The recent firmer trend in commodity prices has improved growth prospects for commodity-producing emerging markets in particular, along with more favourable capital inflows. It is unclear how long these positive developments will continue. Indications are that the negative growth cycles in both Russia and Brazil have turned, and both countries are expected to record positive, but weak rates of growth in the near term. The Chinese economy appears to have stabilised following concerns about a slowdown earlier in the year, but concerns regarding the financial sector persist.
Given the broadly benign global inflation environment, apart from in some emerging markets, monetary policies have generally remained accommodative, with further loosening or a loosening bias in a number of the advanced economies. A notable exception is the United States where the bias remains for a resumption of interest rate normalisation, but the timing remains uncertain. Following the decision of the Fed to keep rates unchanged yesterday, the market expectation is for the next move to be in December. The data-dependent nature of future decisions means that these prospects are likely to change with new data releases, imparting a degree of volatility to financial markets and to global capital flows. The US policy rate trajectory is still expected to be moderate.
The rand exchange rate has been affected by these global events, but has also been impacted by domestic fundamentals and political developments. Since the previous meeting of the MPC, the rand traded in a range of R14,73 and R13,28 against the US dollar and has appreciated by 6,3 per cent against the US dollar, by 4,3 per cent against the euro, and by 5,2 per cent on a trade-weighted basis.
The rand initially appreciated markedly in line with other emerging market currencies as the chances of US Fed tightening receded in August following disappointing labour market data. At that stage the rand recorded its strongest level since October 2015. This trend was reversed following increased domestic risk perceptions, which were also reflected in rising domestic government bond yields. More recently, the rand has been positively impacted by the stronger GDP growth outcome, and a significant narrowing of the current account deficit, following a sizeable trade account surplus in the second quarter. Although this may reflect in part a delayed adjustment to the depreciated rand exchange rate, the trade surplus is not expected to be sustained at similar levels in the coming months.
The marked appreciation of the rand during the past few days appears to be driven by expectations of unchanged US monetary policy, as well as to speculation regarding possible purchases of rand related to a major M&A transaction. The rand, however, remains vulnerable to future changes in the US monetary policy stance, domestic political developments as well as to a risk of a possible ratings downgrade later in the year. Nevertheless, the upside risk to inflation from the exchange rate appears to have moderated somewhat.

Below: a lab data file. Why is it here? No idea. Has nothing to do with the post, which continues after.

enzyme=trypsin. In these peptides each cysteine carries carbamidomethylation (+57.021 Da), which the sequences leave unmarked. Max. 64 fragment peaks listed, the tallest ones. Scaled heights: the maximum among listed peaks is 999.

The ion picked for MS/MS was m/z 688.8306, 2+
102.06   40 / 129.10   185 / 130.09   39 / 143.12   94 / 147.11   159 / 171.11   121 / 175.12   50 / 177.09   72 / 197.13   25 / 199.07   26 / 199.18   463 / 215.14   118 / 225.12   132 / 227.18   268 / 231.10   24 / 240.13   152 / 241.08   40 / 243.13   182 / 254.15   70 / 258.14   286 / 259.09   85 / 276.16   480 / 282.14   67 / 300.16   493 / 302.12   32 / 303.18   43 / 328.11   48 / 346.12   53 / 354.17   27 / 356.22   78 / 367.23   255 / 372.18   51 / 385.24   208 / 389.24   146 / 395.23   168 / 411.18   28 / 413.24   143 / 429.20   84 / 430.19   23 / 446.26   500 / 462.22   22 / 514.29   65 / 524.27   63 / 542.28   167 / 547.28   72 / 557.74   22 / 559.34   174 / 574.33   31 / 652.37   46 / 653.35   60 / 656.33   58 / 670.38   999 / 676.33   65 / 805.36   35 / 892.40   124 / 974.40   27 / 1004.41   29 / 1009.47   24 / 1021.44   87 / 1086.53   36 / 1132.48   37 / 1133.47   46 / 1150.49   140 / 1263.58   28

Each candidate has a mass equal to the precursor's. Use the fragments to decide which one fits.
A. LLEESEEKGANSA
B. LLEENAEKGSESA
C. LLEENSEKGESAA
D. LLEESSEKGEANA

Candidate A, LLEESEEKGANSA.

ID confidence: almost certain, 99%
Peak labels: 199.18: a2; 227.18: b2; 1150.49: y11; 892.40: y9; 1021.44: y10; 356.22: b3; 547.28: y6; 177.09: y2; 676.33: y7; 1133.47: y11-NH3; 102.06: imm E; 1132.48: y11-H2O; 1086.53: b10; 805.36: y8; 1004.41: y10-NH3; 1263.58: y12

The domestic economy remains weak despite the positive growth surprise in the second quarter of 2016, when an annualised growth rate of 3,3 per cent was recorded. This was driven by a rebound in the primary sector, and a surge in real exports. Mainly as a result of the higher starting point, the Bank’s forecast for economic growth for 2016 has been revised upward from zero per cent to 0,4 per cent. The forecasts for the next two years have been increased marginally by 0,1 percentage points, to 1,2 per cent and 1,6 per cent respectively. Estimates of potential output growth are unchanged, implying a persistence of below-potential growth. The trend in the Bank’s composite leading indicator of economic activity remains indicative of subdued growth.
While the second quarter growth performance was more favourable, data for July suggest that this improvement is unlikely to be sustained in the third quarter. Both the mining and manufacturing sectors recorded negative month-to-month growth rates in July, and the Barclays PMI declined sharply in August following five consecutive months above the neutral 50-point mark. Stresses are also evident in the construction sector with a further sharp decline in building plans passed during July.
A key constraint to the growth outlook remains the sluggish state of domestic gross fixed capital formation, which contributed negatively to GDP growth during the first two quarters of this year. In the second quarter of 2016, domestic fixed investment contracted in both the private and public sectors (including government and public corporations). Private sector fixed investment has recorded negative or zero growth for six consecutive quarters, reflecting low levels of business confidence. The RMB/BER business confidence index remains below the neutral level, despite an improvement in the third quarter.
This adverse investment climate and rising costs have contributed to the further deterioration in employment prospects in the mining and manufacturing sectors in particular. The official unemployment rate increased to 26,6 per cent in the second quarter, from 25,0 per cent a year earlier. The increase in employment that was recorded in the second quarter was almost entirely attributable to temporary employment opportunities related to the municipal elections.